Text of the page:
The new bill meant to “mark” human rights groups with tags when they come to the Knesset, which was just approved for submission to the Knesset by the Ministerial Committee for Legislation, joins the campaign against treacherous “moles” waged by Im Tirtzu, and the verbal assaults on Breaking the Silence by Yair Lapid and others. These are but different versions of the same idea: Shoot the messenger. Instead of contending with the criticism voiced by human rights groups, these steps are geared to diverting the conversation to the groups themselves and to measures that should be taken in opposing them.
The roots of the events taking place in recent days were planted after Operation Cast Lead, the Gaza war at the turn of 2009, with the publication of the Goldstone report. The goal of the well-orchestrated assault on that report, beginning before the ink on it had dried, was to prevent any discussion of Israeli violations of human rights and the laws of war that had occurred during the fighting. This marked a milestone in a long process in which a growing gap was developing between increased criticism of Israel’s policies, particularly in the occupied territories, and the feeling shared by many Israelis that whatever the state does is justified.
Israel chose to address this gap by presenting any criticism, from home or abroad, as biased, not credible, treasonous and a reflection of the activity of foreign “moles” planted among us. Criticism was viewed as possibly anti-Semitic, and attempts were made to quash it through different means. Thus, United Nations human rights agencies and other similar international bodies were depicted as ones that single out Israel for condemnation, while ignoring other countries, including Arab ones.
There is no denying that several UN institutions are politically biased, but to those in Israel who wonder why a commission of inquiry was only set up to investigate the 2014 Operation Protective Shield conflict, one can say that there is a commission investigating the war in Syria. Moreover, the ostensibly anti-Israel reports did not exculpate the Palestinians for their role in committing war crimes.
The result is that instead of discussing the violation of human rights and of the laws of war in the occupied territories, as documented by members of Breaking the Silence, the discussion revolves around the organization and on whether its overseas activities are legitimate. Instead of debating the ills of the occupation there are discussions of financing by “foreign state entities.”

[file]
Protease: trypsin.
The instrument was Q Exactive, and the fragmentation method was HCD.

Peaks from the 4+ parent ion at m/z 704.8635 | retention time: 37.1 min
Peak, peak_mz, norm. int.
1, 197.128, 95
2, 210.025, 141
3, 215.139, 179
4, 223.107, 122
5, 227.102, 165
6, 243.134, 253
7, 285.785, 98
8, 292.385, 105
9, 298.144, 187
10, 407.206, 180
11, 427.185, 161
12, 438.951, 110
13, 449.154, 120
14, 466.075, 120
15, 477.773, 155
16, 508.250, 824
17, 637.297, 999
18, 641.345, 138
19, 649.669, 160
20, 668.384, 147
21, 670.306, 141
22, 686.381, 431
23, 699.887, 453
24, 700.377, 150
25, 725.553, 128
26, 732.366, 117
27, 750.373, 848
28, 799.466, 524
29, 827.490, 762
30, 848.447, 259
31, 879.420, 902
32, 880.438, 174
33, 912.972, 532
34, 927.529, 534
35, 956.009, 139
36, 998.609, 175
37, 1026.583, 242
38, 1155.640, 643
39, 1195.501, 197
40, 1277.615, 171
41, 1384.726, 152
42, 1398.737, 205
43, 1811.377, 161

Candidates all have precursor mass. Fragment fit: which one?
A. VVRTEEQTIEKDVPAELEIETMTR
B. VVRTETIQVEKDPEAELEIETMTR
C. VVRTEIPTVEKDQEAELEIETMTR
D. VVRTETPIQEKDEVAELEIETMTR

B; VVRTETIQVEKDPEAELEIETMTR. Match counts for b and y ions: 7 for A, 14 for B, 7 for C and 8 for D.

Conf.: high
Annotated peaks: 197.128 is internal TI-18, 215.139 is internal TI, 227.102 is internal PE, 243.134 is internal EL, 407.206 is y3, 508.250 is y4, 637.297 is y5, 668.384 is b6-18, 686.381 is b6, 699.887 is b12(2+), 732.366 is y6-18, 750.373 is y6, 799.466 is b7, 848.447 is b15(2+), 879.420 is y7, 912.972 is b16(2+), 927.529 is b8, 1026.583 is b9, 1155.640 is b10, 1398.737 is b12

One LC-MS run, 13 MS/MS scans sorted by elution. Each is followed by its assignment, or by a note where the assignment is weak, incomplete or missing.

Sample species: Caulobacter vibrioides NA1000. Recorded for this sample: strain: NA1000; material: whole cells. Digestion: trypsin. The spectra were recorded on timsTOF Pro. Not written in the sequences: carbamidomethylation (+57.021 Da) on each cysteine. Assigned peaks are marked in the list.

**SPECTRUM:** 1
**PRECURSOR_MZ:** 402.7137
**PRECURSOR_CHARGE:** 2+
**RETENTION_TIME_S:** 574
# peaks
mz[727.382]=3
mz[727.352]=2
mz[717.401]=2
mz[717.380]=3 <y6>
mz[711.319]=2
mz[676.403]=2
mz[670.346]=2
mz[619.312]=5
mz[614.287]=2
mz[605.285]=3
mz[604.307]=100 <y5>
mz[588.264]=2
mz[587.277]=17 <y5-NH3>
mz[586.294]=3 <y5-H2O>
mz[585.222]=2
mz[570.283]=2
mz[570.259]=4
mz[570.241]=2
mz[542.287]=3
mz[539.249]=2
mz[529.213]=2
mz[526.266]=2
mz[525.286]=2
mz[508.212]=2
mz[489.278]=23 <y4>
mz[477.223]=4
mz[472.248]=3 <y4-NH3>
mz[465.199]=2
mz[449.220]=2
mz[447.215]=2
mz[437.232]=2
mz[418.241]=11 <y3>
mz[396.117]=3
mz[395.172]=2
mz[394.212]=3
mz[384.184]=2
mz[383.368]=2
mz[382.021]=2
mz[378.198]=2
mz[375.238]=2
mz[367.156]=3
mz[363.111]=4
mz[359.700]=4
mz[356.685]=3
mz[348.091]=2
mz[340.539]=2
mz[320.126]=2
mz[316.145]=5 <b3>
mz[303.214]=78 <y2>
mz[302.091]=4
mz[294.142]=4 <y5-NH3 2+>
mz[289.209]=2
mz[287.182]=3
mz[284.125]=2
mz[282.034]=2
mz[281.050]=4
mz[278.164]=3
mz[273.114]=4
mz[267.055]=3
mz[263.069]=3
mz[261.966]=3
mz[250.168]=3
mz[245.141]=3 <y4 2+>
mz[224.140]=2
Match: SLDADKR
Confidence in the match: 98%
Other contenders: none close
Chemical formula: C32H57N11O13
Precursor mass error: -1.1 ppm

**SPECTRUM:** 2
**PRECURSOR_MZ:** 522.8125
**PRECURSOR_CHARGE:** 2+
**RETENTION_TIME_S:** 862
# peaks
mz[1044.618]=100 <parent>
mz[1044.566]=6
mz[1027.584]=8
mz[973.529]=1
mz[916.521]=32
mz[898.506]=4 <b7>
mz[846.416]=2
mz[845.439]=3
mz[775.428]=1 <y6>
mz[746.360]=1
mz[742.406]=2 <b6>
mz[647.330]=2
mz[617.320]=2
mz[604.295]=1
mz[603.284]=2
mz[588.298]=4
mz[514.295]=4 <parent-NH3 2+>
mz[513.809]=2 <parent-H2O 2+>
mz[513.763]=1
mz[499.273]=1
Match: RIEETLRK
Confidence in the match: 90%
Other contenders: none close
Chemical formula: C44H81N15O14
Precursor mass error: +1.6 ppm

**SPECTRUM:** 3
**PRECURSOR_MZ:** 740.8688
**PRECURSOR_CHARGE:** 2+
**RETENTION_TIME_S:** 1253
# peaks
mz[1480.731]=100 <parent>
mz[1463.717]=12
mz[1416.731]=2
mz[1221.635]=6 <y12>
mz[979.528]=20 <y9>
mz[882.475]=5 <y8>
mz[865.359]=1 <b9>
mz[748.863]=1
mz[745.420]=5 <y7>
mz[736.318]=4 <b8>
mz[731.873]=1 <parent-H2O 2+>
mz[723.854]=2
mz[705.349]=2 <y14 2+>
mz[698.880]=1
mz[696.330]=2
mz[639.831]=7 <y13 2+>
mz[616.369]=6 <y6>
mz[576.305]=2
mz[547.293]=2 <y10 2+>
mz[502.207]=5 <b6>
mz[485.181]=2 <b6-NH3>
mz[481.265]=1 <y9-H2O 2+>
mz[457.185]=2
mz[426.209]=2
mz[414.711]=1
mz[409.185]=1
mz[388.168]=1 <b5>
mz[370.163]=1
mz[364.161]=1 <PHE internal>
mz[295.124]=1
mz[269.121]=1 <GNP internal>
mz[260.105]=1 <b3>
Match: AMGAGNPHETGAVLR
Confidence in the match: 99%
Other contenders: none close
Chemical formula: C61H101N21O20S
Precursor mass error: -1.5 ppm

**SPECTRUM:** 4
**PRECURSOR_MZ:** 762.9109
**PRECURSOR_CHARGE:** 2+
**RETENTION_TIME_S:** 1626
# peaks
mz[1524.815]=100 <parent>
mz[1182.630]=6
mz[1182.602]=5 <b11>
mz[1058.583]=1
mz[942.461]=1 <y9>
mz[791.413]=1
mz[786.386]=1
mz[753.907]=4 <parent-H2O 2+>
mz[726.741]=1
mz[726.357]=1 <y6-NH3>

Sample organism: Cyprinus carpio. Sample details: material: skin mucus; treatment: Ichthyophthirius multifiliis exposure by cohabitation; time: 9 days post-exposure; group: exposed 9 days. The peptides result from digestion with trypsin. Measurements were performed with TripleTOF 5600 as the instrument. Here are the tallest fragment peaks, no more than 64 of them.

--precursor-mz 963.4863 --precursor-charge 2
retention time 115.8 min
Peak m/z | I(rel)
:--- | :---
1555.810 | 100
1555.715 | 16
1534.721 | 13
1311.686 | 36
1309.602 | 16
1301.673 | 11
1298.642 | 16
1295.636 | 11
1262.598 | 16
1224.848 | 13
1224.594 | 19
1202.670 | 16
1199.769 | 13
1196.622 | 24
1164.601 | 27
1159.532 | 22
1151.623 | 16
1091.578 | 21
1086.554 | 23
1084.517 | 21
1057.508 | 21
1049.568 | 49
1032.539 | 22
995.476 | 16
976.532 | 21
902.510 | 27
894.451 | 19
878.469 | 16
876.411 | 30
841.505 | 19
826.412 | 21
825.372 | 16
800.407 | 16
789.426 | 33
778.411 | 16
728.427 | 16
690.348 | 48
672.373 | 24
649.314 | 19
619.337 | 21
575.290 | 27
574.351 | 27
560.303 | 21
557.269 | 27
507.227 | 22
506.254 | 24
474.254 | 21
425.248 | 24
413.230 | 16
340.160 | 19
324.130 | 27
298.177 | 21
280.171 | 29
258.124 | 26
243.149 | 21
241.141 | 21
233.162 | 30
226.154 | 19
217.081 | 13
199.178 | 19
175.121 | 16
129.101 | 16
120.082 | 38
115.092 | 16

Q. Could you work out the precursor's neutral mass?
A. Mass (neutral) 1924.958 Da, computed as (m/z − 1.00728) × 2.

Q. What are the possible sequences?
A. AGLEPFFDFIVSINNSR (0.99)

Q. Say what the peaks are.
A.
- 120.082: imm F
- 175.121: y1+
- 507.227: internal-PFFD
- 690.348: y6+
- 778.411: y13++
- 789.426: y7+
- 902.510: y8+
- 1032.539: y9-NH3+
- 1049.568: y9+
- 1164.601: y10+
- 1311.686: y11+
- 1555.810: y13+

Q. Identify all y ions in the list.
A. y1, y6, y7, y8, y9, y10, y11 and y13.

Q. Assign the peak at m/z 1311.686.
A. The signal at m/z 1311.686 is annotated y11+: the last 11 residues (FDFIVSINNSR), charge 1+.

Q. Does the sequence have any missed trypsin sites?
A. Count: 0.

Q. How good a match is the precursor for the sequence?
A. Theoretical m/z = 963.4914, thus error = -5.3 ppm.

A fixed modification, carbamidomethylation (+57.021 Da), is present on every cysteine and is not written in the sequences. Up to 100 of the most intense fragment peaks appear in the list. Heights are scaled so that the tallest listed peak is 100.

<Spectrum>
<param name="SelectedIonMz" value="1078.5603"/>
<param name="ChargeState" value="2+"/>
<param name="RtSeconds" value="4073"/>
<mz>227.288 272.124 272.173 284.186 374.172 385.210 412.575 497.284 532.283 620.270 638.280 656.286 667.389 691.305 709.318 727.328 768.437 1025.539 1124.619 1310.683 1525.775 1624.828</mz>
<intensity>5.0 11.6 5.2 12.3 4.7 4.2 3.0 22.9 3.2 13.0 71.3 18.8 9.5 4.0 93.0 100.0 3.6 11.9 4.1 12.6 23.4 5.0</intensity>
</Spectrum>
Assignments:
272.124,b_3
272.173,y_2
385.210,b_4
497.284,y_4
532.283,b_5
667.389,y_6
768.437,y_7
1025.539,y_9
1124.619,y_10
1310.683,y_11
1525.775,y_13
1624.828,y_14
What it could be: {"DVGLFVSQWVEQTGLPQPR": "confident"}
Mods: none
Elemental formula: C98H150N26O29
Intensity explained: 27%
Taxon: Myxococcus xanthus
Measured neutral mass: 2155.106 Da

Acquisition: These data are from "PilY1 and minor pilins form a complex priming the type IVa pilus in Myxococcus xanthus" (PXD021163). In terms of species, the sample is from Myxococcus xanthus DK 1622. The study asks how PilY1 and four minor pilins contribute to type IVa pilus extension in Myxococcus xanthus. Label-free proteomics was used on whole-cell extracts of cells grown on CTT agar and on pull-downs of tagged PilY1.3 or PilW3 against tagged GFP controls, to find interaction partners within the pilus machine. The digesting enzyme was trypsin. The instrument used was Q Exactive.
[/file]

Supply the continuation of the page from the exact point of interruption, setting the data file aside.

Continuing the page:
The goal is to delegitimize human rights groups in order to silence them, or at least to chill their ardor so as to deter them from voicing their criticism, thus, in effect, denying any human rights violations, particularly in relation to the occupation, so that ultimately it will be possible to infringe on these rights without evoking any public protest.
This is expressed by the fact that the proposed law – which also requires these NGOs to declare their foreign funding in all communications with Israeli officials – is directed only at human rights groups and not at other organizations, such as ones supporting settlements, which receive enormous donations from vested parties overseas. Thus, if the law passes it should by right be struck down on the basis of its reflecting an unconstitutional political discrimination, based on its infraction of the right to equality, to freedom of expression and association.
Furthermore, this law is redundant, since the prevailing law governing non-profit organizations already requires these groups to be transparent and to report their funding sources, particularly of donations from “foreign entities,” including on their websites.
The law is therefore a further attempt to terrorize anyone dealing with human rights, anyone who criticizes their violation. In the absence of public criticism such violations will only grow worse. This is the real danger inherent in this law, in that it is one more nail in the coffin of Israeli democracy.
The writer is a member of the governing board of the “Gisha” non-profit organization, one of the targets of the new law.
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